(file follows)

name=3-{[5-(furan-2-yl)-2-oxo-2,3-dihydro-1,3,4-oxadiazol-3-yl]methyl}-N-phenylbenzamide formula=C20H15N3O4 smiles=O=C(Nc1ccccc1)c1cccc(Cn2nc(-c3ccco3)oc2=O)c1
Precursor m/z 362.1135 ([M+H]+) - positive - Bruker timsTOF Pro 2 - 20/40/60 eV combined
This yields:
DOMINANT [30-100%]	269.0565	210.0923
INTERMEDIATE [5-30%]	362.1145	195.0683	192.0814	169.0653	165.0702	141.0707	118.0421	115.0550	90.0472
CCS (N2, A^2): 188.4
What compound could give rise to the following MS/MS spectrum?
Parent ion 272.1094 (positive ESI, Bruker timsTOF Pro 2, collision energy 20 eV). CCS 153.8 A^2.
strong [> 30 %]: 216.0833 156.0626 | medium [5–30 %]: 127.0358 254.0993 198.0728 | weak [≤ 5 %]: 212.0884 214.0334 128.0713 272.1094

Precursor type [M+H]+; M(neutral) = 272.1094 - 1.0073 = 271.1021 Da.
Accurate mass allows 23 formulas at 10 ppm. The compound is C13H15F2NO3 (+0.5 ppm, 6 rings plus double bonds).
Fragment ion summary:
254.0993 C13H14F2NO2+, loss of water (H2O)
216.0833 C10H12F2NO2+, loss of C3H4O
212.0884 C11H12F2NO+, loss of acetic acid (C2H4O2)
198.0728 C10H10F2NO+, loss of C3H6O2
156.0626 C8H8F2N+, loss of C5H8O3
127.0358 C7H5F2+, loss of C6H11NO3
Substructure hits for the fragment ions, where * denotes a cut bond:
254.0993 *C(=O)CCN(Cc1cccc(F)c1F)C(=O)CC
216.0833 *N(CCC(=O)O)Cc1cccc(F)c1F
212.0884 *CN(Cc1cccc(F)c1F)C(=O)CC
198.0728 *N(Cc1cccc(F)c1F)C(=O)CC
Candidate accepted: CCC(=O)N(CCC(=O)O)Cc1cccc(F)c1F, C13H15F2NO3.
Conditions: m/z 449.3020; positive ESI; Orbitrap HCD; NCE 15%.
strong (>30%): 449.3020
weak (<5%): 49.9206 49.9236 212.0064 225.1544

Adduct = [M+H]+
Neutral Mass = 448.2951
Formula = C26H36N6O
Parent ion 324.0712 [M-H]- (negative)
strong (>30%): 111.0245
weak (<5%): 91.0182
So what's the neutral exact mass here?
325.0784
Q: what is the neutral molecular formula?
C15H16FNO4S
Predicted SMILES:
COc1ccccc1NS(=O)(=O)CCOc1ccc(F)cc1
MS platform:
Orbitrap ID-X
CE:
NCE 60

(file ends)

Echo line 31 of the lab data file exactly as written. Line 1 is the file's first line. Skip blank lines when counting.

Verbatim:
Parent ion 324.0712 [M-H]- (negative)